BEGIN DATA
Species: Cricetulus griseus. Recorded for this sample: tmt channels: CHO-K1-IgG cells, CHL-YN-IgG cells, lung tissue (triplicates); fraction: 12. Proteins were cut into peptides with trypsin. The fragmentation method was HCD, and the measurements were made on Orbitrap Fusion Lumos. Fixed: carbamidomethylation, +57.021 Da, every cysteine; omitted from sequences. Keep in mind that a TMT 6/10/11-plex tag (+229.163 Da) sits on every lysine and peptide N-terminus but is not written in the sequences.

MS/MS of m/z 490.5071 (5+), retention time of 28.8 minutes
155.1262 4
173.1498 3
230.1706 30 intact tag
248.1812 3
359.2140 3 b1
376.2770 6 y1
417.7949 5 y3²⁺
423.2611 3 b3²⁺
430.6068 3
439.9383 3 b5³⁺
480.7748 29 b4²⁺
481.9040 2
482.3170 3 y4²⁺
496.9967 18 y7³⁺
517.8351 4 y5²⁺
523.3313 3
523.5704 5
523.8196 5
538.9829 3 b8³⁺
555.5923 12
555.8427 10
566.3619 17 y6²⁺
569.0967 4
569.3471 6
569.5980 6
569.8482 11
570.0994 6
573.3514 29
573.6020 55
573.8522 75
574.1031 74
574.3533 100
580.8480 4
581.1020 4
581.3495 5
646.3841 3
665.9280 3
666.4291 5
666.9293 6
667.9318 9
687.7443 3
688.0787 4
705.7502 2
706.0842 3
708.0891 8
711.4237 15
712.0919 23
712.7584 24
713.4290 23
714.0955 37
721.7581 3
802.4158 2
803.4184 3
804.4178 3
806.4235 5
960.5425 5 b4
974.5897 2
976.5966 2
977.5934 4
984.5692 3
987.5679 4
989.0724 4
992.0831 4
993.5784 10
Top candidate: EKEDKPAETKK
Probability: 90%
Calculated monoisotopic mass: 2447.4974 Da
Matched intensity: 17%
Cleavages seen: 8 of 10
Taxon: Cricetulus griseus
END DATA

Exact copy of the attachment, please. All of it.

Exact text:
Species: Cricetulus griseus. Recorded for this sample: tmt channels: CHO-K1-IgG cells, CHL-YN-IgG cells, lung tissue (triplicates); fraction: 12. Proteins were cut into peptides with trypsin. The fragmentation method was HCD, and the measurements were made on Orbitrap Fusion Lumos. Fixed: carbamidomethylation, +57.021 Da, every cysteine; omitted from sequences. Keep in mind that a TMT 6/10/11-plex tag (+229.163 Da) sits on every lysine and peptide N-terminus but is not written in the sequences.

MS/MS of m/z 490.5071 (5+), retention time of 28.8 minutes
155.1262 4
173.1498 3
230.1706 30 intact tag
248.1812 3
359.2140 3 b1
376.2770 6 y1
417.7949 5 y3²⁺
423.2611 3 b3²⁺
430.6068 3
439.9383 3 b5³⁺
480.7748 29 b4²⁺
481.9040 2
482.3170 3 y4²⁺
496.9967 18 y7³⁺
517.8351 4 y5²⁺
523.3313 3
523.5704 5
523.8196 5
538.9829 3 b8³⁺
555.5923 12
555.8427 10
566.3619 17 y6²⁺
569.0967 4
569.3471 6
569.5980 6
569.8482 11
570.0994 6
573.3514 29
573.6020 55
573.8522 75
574.1031 74
574.3533 100
580.8480 4
581.1020 4
581.3495 5
646.3841 3
665.9280 3
666.4291 5
666.9293 6
667.9318 9
687.7443 3
688.0787 4
705.7502 2
706.0842 3
708.0891 8
711.4237 15
712.0919 23
712.7584 24
713.4290 23
714.0955 37
721.7581 3
802.4158 2
803.4184 3
804.4178 3
806.4235 5
960.5425 5 b4
974.5897 2
976.5966 2
977.5934 4
984.5692 3
987.5679 4
989.0724 4
992.0831 4
993.5784 10
Top candidate: EKEDKPAETKK
Probability: 90%
Calculated monoisotopic mass: 2447.4974 Da
Matched intensity: 17%
Cleavages seen: 8 of 10
Taxon: Cricetulus griseus